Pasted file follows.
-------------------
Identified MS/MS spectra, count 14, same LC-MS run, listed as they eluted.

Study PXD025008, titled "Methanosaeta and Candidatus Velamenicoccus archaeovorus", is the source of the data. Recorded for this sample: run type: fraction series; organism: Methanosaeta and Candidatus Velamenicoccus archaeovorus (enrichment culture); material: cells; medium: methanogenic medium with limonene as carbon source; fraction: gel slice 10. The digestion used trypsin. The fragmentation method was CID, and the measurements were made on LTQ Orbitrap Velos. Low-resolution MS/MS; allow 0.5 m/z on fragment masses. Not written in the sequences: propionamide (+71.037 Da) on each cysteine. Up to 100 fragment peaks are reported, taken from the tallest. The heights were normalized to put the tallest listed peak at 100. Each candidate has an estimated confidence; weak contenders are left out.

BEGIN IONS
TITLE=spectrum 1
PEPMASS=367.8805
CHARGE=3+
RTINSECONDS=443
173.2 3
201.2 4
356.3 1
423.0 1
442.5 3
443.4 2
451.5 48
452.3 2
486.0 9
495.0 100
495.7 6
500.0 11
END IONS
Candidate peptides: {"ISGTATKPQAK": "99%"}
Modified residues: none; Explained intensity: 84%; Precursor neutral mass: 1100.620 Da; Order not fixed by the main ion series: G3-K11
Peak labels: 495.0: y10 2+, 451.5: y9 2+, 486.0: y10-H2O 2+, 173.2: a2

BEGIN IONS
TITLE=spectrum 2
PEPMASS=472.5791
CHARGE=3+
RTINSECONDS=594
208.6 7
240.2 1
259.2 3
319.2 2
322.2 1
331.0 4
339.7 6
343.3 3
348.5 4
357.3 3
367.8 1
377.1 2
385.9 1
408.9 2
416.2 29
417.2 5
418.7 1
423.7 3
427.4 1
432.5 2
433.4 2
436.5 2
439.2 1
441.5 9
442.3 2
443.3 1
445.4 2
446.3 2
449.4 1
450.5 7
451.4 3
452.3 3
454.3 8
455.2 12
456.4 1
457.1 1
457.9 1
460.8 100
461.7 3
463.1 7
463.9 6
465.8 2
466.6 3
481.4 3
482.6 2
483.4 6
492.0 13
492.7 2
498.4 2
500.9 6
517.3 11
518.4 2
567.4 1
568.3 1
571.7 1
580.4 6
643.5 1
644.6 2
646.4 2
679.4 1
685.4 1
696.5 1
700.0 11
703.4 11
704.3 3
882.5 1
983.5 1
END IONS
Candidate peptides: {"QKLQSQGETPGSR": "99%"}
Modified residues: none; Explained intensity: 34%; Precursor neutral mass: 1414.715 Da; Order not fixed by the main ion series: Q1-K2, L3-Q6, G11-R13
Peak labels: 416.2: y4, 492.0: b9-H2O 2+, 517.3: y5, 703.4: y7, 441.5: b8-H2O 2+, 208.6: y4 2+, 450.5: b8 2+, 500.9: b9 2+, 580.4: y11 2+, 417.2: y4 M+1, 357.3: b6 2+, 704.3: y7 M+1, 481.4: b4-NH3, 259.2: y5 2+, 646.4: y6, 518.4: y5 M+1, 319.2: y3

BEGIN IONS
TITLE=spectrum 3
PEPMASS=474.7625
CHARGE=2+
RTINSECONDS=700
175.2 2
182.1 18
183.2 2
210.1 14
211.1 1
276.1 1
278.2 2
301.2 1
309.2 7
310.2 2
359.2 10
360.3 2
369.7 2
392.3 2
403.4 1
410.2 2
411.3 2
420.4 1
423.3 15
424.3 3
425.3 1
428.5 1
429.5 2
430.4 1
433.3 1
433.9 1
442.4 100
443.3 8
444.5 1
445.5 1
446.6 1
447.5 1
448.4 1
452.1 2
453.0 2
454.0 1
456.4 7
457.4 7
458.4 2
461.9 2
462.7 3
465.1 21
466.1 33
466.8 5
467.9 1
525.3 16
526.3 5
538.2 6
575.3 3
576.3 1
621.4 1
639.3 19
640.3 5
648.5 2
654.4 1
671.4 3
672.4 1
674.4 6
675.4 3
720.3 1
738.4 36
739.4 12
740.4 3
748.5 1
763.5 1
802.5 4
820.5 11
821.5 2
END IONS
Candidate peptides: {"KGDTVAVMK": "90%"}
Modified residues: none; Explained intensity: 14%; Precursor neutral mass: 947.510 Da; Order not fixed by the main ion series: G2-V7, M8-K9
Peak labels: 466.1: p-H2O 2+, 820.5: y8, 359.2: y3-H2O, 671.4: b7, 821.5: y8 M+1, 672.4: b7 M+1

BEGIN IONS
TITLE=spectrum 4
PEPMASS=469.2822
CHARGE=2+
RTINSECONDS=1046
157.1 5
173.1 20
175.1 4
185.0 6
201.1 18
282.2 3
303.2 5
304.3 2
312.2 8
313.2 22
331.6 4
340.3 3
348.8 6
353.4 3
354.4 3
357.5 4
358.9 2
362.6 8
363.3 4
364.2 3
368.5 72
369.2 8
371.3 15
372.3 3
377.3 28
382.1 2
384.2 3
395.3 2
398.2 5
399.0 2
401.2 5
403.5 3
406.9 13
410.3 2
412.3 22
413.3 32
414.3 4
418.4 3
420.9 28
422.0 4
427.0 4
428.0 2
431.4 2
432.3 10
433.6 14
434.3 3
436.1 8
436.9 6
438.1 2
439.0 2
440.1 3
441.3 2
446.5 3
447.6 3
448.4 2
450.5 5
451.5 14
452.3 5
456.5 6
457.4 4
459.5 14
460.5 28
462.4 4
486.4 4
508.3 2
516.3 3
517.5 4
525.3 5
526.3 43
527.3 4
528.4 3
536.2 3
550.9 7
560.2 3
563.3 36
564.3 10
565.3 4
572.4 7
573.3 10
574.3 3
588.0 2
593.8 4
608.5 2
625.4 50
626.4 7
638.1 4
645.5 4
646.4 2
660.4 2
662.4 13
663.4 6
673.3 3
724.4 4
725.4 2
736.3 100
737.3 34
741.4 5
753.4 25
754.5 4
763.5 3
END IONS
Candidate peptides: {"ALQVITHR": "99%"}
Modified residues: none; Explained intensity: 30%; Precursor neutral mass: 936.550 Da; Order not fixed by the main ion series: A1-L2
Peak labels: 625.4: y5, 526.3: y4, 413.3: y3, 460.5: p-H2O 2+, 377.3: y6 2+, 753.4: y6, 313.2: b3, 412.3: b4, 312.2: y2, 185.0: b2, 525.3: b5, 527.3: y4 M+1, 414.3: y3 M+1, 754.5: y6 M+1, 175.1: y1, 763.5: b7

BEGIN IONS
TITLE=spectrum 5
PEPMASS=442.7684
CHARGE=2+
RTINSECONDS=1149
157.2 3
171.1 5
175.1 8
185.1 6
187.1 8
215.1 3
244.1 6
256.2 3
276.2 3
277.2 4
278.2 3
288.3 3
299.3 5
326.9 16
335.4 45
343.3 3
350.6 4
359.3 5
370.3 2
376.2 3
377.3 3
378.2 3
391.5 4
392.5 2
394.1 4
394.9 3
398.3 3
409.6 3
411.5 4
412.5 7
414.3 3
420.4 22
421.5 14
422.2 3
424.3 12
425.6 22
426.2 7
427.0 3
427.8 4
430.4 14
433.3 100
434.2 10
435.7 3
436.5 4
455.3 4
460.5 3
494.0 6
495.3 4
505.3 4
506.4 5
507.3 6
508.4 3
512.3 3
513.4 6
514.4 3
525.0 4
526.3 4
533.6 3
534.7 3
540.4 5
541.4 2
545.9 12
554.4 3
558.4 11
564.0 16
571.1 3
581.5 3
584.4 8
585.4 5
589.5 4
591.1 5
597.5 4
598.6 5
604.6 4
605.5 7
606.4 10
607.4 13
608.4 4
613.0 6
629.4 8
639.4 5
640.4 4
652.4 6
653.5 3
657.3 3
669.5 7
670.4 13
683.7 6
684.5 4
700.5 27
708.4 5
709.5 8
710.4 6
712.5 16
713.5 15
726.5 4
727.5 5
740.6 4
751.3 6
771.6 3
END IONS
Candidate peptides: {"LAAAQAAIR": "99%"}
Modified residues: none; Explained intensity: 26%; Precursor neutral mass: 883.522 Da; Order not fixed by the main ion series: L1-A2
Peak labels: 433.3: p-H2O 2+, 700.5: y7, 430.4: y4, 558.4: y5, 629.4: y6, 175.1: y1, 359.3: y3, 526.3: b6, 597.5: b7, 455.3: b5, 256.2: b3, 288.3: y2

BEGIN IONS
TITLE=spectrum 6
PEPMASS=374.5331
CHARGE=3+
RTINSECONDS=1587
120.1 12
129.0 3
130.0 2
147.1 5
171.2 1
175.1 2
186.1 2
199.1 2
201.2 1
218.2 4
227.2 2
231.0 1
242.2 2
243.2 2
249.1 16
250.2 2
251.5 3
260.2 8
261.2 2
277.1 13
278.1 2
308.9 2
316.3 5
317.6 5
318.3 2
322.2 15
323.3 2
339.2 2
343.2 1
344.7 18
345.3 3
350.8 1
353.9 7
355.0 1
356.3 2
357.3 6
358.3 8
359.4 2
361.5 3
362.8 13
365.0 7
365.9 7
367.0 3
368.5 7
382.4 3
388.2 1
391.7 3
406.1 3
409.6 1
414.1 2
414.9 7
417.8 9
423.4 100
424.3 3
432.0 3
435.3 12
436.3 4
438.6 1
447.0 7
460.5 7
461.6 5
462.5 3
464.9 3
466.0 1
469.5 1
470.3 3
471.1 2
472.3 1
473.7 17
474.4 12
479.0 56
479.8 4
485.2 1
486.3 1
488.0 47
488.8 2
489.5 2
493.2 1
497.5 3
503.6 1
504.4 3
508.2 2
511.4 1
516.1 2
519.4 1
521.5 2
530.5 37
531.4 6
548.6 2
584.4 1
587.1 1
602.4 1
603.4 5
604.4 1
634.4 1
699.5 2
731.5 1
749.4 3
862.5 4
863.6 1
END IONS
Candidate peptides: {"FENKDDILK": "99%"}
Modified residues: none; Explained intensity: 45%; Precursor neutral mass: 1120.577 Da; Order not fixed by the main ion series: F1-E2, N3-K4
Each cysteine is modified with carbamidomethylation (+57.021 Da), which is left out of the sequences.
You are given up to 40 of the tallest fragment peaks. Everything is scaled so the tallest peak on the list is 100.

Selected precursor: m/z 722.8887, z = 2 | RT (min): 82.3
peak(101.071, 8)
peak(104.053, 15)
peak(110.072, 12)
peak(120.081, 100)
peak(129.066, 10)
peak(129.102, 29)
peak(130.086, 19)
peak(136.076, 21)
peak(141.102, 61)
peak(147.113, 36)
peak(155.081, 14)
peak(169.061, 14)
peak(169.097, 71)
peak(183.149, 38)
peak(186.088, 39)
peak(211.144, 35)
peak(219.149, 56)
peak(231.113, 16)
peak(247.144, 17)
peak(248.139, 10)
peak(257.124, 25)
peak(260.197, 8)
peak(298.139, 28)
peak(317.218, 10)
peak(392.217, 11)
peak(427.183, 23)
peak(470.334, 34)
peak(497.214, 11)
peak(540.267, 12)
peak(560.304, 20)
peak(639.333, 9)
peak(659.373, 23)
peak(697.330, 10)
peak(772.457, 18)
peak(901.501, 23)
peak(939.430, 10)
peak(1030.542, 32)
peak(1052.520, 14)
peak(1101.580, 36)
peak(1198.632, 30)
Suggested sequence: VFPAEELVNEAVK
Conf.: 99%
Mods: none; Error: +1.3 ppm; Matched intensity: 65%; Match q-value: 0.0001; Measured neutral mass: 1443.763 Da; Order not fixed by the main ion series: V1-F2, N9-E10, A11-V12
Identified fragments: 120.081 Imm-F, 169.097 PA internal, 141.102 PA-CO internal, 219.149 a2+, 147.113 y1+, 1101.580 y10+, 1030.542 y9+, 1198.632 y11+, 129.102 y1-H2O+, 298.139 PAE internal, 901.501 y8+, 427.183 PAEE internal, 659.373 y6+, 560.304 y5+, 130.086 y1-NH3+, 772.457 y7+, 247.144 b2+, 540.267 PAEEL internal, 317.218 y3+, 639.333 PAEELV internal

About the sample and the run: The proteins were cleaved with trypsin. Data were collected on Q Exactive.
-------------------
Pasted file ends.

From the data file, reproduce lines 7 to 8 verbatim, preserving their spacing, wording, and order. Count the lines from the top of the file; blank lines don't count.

RTINSECONDS=443
173.2 3